Should The Punishment For Falsely Accusing People Of A Crime Match The Punishment For The Crime Itself?
from the false-accusations-everywhere dept
Two very different stories, but both with some startling parallels.
First, Radley Balko’s story about how police and attorneys in Louisiana apparently flat out lied to claim that a process server “assaulted” a police officer he was serving (in a police brutality case, no less). There are lots of details there, but suffice it to say, the process server, Douglas Dendinger, did not assault Chad Cassard at all — even though he was soon arrested for it, and Cassard managed to present seven witnesses (including police officers and two prosecutors who witnessed Dendinger serving the papers on Cassard). Dendinger went through two years of hell because of this, before the case was dropped when cell phone videos made by Dendinger’s wife and nephew showed that there was no assault at all. Police and prosecutors lying to protect one of their own? Sure, it happens. But now that it’s been exposed, Balko has an important question:
Why aren?t the seven witnesses to Dendinger?s nonexistent assault on Cassard already facing felony charges? Why are all but one of the cops who filed false reports still wearing badges and collecting paychecks? Why aren?t the attorneys who filed false reports facing disbarment? Dendinger?s prosecutors both filed false reports, then prosecuted Dendinger based on the reports they knew were false. They should be looking for new careers ? after they get out of jail.
If a group of regular citizens had pulled this on someone, they?d all likely be facing criminal conspiracy charges on top of the perjury and other charges. So why aren?t these cops and prosecutors?
I could be wrong, but my guess is that they?ll all be let off due to ?professional courtesy? or some sort of exercise of prosecutorial discretion. And so the people who ought to be held to a higher standard than the rest of us will once again be held to a lower one.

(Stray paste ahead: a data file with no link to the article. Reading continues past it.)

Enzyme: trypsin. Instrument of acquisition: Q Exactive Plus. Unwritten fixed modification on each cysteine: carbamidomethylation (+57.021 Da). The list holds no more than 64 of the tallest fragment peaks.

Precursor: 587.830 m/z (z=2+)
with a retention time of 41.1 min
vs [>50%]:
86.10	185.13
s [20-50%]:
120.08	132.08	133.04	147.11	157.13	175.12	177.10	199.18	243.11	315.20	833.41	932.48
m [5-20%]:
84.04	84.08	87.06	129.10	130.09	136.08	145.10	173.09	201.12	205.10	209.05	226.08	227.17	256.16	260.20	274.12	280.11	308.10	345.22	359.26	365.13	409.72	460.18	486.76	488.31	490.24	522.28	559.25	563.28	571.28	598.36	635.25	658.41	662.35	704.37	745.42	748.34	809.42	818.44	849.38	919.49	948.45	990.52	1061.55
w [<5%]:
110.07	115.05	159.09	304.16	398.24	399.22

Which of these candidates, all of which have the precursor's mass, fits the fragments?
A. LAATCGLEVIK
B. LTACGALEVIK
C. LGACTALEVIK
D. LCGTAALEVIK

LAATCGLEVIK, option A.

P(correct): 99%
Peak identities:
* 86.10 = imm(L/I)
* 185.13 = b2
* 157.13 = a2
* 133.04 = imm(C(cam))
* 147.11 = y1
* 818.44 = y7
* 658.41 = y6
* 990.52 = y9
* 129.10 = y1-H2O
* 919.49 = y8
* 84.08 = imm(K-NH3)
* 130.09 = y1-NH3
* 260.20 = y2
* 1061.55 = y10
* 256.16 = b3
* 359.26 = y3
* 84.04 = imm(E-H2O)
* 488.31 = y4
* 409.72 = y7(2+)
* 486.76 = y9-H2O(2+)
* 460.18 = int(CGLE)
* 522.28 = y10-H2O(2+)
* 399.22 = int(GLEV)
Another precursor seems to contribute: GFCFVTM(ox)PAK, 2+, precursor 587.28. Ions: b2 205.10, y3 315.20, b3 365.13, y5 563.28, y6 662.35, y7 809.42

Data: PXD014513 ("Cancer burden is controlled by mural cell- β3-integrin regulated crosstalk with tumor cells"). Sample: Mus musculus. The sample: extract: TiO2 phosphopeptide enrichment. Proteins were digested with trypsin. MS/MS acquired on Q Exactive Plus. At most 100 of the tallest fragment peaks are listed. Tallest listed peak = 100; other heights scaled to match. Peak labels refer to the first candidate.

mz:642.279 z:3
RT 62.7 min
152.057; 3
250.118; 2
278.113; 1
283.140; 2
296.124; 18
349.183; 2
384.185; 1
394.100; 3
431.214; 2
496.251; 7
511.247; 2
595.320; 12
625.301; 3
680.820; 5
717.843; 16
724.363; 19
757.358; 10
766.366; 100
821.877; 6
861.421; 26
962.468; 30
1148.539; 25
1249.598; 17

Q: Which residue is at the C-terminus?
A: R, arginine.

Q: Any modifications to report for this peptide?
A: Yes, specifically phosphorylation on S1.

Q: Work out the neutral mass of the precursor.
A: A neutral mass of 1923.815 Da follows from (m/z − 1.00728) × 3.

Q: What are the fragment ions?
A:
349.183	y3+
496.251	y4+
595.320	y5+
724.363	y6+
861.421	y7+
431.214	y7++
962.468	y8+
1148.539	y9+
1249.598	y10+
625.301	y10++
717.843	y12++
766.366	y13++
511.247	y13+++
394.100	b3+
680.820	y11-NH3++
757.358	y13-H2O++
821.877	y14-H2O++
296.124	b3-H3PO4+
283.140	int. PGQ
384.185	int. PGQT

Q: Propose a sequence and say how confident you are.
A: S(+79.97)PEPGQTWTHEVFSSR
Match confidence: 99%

Second, we have last week’s story about Total Wipes sending an automated takedown notice to Google demanding tons of perfectly legitimate, non-infringing web pages be taken out of Google’s index for infringement. Total Wipes blamed it on a “bug” in its program, which would be more convincing if it hadn’t happened before.
This second story has Rick Falkvinge, quite reasonably, wondering why the penalties for false takedowns aren’t equivalent to the penalties for infringement, saying that this is the way it works in other parts of the law:
The thing is, this should not even be contentious. This is how we deal with this kind of criminal act in every ? every ? other aspect of society. If you lie as part of commercial operations and hurt somebody else?s rights or business, you are a criminal. If you do so repeatedly or for commercial gain, direct or indirect, you?re having your ill-gotten gains seized. This isn?t rocket science. This is standard bloody operating procedure.
The copyright industry goes ballistic at this proposal, of course, and try to portray themselves as rightsless victims ? when the reality is that they have been victimizing everybody else after making the entire planet rightsless before their intellectual deforestation.
The irony is that at the same time as the copyright industry opposes such penalties vehemently, arguing that they can make ?innocent mistakes? in sending out nastygrams, threats, and lawsuits to single mothers, they are also arguing that the situation with distribution monopolies is always crystal clear and unmistakable to everybody else who deserve nothing but the worst. They can?t have it both ways here.
Of course, his claim that this is true in “every” other area is proven somewhat false by the first story above. But the underlying factors in both cases are nearly identical, and it actually goes back to a previous concept that Falkvinge has written about: the “high court” and the “low court.” The “nobility” gets a special court when they break the law, with limited consequences. The lowly commoners have to go to the “low court” where the consequences are quite severe. Falkvinge’s original point is that we still seem to have the same thing today, and that’s clearly shown in both stories above.
If you’re in power, you can lie about things to accuse others of serious things that can have serious consequences for them, and there’s no real punishment. Instead, it’s brushed off as not being important — sometimes with expressions of understanding about how “these things can happen.” I’m reminded of the phrase that we “judge ourselves according to our intentions, but others based on their actions,” and that seems to be partly at work here as well (though I question the “intentions” of the prosecutors who lied above). The lies are written off as minor “mistakes,” whereas those accused are given no such benefit of the doubt. It’s a big problem in the copyright space, certainly, but it’s true in many other areas of society as well.